Finance theory is rooted in the conventional neoclassical economics assumptions of how rational people approach risk. It assumes that people can mostly be thought of as having consistent preferences over outcomes, evaluated according to the probability of their happening. Rationality, in the economics world, is pretty much defined by consistency. If you’re faced with two decisions that, whatever their surface differences, have the same essential risks and payoffs, you should treat them in the same way – consistently. This model underpins a vast literature on optimal portfolio selection, efficient markets and the rules for corporate investment decisions.
Behavioural economics and behavioural finance, based on experimental evidence from applied psychology, find that most people don’t act this way. Real people, even clever ones like doctors, make mistakes in the framing of risk-based problems, they mess up the calculations and they are often inconsistent in their choices.
Mainstream finance research now accepts, somewhat grudgingly and in a rather a la carte fashion, the findings of behavioural finance. So anomalies and inconsistencies in data are often explained as having “behavioural” causes. But the core of the paradigm remains the rational agent approach.
Now we have some good quality research on how people actually take decisions, based on a large number of people at the Alcoa corporation in the US. Researchers at MIT and Stanford got access to the decisions taken by Aloca employess on both health insurance and retirement, allowing them to see how far those risk-based decisions were consistent. The result: only about 30% of people made consistent choices. It tells you something about the state of economic “science” that the authors see this as providing some support for the mainstream theory. Author Amy Finkelstein, a brilliant rising star in US economics, says the result shows “the classical model has some bite.” Personally I would say it’s a bit al dente.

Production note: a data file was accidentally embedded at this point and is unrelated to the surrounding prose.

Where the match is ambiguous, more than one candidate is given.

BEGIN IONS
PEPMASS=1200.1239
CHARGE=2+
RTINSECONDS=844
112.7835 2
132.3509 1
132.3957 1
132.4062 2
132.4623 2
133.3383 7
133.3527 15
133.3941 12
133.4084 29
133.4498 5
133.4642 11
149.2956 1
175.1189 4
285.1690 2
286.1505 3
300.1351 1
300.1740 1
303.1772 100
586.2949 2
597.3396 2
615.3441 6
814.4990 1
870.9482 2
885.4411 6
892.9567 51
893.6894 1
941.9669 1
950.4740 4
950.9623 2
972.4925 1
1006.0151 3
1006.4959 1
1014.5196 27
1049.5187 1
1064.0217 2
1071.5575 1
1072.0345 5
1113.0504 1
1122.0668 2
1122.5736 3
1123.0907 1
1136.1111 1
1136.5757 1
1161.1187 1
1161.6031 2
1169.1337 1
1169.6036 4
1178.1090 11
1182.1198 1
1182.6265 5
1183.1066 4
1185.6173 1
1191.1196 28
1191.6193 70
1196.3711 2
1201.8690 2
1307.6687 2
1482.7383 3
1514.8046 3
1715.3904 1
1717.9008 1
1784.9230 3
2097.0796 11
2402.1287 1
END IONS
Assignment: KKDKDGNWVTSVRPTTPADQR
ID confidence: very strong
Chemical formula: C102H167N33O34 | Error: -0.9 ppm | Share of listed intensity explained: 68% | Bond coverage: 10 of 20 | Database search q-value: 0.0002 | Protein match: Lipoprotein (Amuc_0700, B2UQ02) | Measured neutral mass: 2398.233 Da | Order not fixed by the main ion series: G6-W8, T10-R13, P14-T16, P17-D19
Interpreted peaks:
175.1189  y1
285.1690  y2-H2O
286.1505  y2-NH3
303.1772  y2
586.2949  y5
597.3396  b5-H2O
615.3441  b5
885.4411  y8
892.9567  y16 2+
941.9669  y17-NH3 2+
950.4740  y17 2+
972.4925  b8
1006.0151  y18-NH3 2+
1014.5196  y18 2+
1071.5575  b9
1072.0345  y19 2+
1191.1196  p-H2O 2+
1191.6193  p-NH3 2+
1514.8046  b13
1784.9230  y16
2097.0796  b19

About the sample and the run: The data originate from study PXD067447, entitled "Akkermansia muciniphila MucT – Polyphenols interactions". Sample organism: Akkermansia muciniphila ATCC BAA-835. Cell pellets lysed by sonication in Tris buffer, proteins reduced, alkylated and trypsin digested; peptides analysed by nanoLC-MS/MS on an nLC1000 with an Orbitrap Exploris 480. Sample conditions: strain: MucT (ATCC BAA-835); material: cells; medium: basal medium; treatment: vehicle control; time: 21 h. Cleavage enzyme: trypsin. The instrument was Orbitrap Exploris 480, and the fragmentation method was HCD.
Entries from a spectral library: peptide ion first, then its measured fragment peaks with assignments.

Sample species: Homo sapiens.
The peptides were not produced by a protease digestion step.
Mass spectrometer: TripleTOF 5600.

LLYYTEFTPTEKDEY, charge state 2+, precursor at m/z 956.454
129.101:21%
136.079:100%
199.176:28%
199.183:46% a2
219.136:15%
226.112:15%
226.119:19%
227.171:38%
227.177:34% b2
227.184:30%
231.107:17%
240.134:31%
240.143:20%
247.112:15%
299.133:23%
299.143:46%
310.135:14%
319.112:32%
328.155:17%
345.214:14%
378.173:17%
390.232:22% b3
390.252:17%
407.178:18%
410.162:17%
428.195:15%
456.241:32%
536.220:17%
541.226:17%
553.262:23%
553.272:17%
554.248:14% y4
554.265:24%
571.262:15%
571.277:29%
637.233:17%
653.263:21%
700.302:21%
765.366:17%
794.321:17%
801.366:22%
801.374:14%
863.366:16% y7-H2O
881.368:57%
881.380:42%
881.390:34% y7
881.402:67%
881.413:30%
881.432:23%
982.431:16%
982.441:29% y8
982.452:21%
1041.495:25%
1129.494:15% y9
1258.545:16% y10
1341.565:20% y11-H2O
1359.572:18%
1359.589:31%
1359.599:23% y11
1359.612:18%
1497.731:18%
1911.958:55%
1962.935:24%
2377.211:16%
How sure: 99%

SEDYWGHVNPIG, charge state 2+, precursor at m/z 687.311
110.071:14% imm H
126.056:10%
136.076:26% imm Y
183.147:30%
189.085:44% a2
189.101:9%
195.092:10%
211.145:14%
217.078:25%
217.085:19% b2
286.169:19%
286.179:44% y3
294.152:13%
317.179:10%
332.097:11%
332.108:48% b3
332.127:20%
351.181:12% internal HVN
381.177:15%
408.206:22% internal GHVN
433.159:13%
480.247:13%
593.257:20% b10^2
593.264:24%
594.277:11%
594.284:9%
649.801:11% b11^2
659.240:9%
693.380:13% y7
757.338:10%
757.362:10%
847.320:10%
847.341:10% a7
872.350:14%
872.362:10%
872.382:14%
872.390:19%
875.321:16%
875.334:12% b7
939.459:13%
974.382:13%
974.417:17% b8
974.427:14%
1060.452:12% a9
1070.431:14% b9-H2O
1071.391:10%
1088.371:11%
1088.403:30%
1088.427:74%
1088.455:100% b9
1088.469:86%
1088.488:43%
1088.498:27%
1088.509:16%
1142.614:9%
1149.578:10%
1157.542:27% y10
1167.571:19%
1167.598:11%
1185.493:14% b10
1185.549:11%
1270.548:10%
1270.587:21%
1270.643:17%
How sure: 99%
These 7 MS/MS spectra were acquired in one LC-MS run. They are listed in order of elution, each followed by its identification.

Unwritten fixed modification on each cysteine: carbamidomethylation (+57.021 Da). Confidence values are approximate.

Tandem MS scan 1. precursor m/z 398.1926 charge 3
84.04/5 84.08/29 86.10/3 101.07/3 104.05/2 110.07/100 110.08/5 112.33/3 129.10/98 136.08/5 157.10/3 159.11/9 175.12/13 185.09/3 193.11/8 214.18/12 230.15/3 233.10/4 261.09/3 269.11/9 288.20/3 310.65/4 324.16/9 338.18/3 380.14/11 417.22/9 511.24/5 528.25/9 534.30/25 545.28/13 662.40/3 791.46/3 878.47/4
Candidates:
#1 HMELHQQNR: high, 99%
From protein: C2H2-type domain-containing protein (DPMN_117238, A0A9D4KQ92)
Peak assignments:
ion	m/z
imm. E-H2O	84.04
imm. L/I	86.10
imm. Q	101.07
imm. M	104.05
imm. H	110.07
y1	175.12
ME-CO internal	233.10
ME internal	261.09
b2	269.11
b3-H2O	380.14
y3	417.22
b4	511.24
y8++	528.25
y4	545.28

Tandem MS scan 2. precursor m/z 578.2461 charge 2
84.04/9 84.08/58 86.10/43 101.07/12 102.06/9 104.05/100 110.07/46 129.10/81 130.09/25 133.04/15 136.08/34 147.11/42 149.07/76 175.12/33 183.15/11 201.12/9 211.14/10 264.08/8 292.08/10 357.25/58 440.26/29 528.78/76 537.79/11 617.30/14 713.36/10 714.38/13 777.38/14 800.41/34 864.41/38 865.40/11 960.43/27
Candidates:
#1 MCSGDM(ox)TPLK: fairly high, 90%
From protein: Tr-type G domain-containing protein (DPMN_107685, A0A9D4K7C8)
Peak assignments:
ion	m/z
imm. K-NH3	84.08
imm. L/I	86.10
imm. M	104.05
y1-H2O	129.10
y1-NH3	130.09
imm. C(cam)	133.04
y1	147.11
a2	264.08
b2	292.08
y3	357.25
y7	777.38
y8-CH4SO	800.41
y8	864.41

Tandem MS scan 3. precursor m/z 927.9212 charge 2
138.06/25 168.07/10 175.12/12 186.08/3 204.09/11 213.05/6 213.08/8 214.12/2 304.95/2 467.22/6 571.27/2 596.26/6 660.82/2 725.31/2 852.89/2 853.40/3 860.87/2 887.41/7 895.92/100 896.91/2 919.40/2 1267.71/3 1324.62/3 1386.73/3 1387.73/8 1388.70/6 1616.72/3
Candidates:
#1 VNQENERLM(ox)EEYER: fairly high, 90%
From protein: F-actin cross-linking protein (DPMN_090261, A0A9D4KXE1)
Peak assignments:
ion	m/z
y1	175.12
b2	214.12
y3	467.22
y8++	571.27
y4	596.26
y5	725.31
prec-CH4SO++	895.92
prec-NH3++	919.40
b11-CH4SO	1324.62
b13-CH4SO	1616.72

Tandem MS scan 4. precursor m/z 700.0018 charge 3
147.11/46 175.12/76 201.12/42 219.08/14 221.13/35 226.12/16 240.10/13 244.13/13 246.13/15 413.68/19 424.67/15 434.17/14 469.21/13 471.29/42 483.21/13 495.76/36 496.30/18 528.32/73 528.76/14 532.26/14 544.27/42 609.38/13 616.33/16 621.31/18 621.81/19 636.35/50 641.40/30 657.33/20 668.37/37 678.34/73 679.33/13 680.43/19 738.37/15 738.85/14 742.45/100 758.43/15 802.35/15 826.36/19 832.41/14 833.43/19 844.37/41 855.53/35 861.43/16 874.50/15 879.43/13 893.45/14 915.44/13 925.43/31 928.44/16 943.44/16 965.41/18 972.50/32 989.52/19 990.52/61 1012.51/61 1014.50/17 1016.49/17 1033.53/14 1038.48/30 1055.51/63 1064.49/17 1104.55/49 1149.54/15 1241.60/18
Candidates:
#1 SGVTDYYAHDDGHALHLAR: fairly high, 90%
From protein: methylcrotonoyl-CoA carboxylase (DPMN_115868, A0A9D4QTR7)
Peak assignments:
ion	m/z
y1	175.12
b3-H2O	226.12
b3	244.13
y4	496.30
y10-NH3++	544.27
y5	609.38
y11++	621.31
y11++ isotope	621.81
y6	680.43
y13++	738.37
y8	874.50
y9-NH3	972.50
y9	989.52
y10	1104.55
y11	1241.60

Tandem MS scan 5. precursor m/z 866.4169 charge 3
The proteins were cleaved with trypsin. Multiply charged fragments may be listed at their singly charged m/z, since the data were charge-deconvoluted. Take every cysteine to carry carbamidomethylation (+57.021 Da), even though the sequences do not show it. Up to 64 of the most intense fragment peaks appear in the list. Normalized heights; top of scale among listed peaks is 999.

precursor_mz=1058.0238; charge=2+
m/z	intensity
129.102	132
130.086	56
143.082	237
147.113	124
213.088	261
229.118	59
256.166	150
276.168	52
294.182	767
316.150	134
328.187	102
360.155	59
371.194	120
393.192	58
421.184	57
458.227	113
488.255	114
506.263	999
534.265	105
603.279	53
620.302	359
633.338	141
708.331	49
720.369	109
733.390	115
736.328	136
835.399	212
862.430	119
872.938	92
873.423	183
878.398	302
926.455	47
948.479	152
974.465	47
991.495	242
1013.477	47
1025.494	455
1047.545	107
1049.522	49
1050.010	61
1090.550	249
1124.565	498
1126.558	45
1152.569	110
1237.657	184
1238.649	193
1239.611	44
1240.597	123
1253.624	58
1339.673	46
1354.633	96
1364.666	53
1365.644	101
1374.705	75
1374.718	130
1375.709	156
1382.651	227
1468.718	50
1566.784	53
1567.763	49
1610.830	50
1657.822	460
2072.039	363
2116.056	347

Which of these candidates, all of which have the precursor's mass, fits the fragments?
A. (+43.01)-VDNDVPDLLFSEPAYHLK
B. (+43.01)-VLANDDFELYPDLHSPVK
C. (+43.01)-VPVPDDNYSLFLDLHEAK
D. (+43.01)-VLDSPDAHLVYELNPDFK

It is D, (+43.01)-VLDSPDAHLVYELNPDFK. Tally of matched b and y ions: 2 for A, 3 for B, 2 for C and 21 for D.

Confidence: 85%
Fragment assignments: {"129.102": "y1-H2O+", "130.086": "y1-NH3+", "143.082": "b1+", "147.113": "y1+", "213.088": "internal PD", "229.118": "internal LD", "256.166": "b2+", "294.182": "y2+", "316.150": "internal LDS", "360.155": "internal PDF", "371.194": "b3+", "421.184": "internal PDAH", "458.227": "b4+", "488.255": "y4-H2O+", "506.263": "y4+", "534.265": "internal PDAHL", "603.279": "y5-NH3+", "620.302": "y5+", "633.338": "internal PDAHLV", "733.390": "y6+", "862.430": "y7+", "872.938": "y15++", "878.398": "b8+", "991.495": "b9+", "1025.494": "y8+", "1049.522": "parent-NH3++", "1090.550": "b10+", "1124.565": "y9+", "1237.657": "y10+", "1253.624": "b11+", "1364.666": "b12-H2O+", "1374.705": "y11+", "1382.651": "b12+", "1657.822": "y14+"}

There will be more research from this excellent data source, opening up a rich new seam of knowledge on how people actually behave in real life situations. Lab-based experiments are suggestive but there is always a worry that the fact of it being an experiment may alter the results (though in some cases the subjects are not aware that it’s an experiment, so that is not a general criticism of this sort of research).
Anecdotally, I’ve frequently been struck by how otherwise intelligent, sensible people find it difficult to get to grips with personal finance problems, especially those concerning retirement. There seems to be something about the combination of risk, long term planning and the contemplation of retirement and even death that turns the mind to porridge. I don’t think this is caused by something as simple as the cognitive biases found in behavioural finance, though they have something to do with it. It’s partly the disutility (the pain) of thinking about things where the costs of error are quite high (a miserable retirement), combined with annoyance that the state hasn’t figured this out. Most people (in the UK at least) want a simple, predictable method of getting a decent retirement income, provided reliably by a trustworthy counterparty. The constant and bewildering changes in the rules, the tax treatment and the lack of trust in future governments not to meddle in the system make this quite difficult. Given all of that noise, stuffing money under a mattress or just blowing it all on current consumption don’t seem such irrational choices.